Background: Interventions aimed at behavior change are increasingly being delivered over the Internet. Although research on intervention effectiveness has been widely conducted, their true public health impact as indicated by reach, effectiveness, and use is unclear.
Objective: The aim of this paper is to (1) review the current literature on online prevention aimed at lifestyle behaviors, and (2) identify research gaps regarding reach, effectiveness, and use.
Methods: A systematic search in PubMed revealed relevant literature published between 2005 and 2012 on Internet-delivered behavior change interventions aimed at dietary behaviors, physical activity, alcohol use, smoking, and condom use. Our search yielded 41 eligible reviews, which were analyzed in terms of reach, effectiveness, and use according to the RE-AIM framework.
Results: According to health priorities, interventions are largely targeted at weight-related behaviors, such as physical activity and dietary behavior. Evaluations are predominantly effect-focused and overall effects are small, variable, and not sustainable. Determinants of effectiveness are unclear; effectiveness cannot yet be unambiguously attributed to isolated elements. Actual reach of interventions is undiversified, mostly reaching participants who are female, highly educated, white, and living in high-income countries. One of the most substantial problems in online prevention is the low use of the interventions, a phenomenon seen across all behavior domains.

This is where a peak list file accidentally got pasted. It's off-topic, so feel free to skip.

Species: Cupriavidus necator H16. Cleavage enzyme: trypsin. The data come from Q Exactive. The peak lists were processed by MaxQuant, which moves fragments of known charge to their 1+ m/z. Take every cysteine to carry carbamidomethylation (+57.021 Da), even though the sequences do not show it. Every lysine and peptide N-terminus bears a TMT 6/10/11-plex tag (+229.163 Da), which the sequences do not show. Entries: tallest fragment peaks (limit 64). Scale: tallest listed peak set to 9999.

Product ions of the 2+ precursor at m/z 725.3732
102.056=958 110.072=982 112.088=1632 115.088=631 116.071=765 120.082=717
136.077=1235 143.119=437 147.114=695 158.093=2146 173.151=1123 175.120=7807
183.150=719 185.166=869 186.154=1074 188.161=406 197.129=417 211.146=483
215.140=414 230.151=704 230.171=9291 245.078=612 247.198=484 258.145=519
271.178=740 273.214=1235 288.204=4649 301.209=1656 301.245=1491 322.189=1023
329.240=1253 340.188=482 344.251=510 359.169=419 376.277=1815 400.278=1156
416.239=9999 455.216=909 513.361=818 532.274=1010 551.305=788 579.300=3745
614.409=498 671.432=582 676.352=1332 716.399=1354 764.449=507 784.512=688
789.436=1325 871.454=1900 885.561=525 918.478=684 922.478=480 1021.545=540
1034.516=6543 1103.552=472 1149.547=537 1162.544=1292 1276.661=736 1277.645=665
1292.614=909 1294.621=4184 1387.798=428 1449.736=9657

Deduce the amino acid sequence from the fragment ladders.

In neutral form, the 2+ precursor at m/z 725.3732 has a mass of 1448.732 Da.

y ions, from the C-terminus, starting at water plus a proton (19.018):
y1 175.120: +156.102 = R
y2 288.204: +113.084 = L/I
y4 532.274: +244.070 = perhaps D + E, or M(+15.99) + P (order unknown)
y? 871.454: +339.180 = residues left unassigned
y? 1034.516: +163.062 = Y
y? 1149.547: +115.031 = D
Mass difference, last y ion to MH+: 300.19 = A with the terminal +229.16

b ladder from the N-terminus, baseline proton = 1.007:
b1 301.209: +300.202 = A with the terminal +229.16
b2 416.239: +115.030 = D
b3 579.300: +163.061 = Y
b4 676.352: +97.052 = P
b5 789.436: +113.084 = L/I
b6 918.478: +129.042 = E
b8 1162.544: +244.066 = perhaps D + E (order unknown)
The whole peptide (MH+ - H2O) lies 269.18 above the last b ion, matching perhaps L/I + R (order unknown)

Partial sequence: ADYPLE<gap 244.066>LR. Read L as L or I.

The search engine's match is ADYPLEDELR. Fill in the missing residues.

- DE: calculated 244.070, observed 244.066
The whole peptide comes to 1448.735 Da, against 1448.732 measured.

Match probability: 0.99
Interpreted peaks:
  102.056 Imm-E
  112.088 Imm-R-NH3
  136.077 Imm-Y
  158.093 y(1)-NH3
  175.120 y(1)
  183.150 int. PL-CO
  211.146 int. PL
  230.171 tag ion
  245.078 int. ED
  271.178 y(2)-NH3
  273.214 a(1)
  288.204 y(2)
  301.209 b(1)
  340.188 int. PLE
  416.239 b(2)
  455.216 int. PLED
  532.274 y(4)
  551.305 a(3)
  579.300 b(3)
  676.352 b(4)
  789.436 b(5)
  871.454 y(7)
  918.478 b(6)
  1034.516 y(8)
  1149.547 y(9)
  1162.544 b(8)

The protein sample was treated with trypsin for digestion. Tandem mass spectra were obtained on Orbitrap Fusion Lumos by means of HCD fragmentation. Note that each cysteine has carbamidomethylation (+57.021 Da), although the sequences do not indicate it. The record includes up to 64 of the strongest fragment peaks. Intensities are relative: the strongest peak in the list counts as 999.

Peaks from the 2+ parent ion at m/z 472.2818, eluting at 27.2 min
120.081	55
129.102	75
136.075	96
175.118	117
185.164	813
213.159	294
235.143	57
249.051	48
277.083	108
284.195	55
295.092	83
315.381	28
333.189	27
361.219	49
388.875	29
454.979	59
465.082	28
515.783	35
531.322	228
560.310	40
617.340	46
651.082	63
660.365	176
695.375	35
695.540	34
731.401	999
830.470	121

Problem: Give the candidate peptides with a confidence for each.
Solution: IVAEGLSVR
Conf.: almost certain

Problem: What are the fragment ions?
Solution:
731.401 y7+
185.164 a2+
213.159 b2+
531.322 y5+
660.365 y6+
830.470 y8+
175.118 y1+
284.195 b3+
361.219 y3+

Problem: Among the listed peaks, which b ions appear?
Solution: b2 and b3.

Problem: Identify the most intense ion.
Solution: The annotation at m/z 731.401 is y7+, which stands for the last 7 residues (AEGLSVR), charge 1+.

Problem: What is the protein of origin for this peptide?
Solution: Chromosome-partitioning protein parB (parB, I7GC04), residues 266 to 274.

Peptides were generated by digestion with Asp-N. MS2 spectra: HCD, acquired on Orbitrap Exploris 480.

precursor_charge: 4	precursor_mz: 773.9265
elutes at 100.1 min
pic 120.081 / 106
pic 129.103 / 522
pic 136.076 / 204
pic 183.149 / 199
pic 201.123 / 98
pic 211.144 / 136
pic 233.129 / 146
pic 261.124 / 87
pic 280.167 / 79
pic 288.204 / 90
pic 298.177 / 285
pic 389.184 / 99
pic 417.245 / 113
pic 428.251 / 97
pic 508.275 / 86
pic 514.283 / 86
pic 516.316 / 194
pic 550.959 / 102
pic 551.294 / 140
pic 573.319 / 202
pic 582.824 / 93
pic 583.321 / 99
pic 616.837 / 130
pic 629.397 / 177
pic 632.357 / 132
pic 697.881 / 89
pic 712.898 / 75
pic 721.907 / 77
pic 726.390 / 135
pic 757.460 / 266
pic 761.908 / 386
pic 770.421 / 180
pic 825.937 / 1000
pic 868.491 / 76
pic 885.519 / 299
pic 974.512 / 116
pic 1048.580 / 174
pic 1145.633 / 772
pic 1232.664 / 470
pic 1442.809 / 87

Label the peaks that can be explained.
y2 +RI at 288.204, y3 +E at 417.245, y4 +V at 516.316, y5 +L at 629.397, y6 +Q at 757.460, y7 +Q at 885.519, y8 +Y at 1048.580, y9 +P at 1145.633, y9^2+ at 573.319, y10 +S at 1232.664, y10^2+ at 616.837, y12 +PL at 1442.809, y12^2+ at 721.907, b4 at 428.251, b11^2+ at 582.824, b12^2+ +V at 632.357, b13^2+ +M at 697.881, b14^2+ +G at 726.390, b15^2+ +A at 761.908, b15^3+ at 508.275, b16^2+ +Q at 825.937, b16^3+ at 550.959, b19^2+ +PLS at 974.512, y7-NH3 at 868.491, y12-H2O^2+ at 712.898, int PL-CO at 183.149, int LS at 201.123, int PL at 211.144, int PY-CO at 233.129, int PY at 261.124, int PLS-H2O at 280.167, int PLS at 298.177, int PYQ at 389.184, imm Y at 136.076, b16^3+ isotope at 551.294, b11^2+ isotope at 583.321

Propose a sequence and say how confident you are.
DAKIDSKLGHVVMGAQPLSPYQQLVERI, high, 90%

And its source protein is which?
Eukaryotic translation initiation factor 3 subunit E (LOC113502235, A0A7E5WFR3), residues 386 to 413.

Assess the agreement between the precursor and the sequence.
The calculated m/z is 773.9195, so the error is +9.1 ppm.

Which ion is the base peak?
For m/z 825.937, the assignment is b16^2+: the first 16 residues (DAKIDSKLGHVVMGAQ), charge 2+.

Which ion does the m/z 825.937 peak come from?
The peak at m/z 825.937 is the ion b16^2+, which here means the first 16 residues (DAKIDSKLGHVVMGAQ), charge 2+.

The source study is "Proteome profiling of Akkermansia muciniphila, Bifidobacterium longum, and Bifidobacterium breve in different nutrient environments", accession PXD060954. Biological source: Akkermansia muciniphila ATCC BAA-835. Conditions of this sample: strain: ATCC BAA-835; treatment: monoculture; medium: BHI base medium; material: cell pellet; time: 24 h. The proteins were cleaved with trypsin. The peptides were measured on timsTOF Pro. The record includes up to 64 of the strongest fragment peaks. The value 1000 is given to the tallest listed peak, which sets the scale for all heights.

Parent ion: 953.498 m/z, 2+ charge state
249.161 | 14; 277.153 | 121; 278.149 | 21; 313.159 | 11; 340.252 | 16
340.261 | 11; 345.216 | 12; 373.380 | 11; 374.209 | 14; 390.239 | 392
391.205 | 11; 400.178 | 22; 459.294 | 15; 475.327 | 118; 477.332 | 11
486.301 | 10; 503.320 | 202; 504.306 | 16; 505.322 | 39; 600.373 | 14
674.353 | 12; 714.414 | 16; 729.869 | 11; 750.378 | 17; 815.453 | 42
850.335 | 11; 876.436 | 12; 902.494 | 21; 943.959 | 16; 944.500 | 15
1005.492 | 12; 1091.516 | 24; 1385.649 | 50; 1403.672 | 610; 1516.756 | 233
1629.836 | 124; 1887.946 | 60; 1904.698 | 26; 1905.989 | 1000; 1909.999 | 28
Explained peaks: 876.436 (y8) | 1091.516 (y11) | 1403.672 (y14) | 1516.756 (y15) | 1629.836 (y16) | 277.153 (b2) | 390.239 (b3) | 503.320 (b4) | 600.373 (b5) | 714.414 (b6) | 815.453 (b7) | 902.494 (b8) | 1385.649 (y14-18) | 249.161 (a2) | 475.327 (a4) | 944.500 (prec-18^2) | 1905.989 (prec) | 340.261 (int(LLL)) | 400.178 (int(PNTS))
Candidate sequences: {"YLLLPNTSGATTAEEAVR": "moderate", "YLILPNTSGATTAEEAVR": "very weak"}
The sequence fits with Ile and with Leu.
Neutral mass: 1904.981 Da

Conclusions: More research is needed on effective elements instead of effective interventions, with special attention to long-term effectiveness. The reach and use of interventions need more scientific input to increase the public health impact of Internet-delivered interventions.
Keywords: Internet; RE-AIM; eHealth; health behavior; life style; prevention; telemedicine.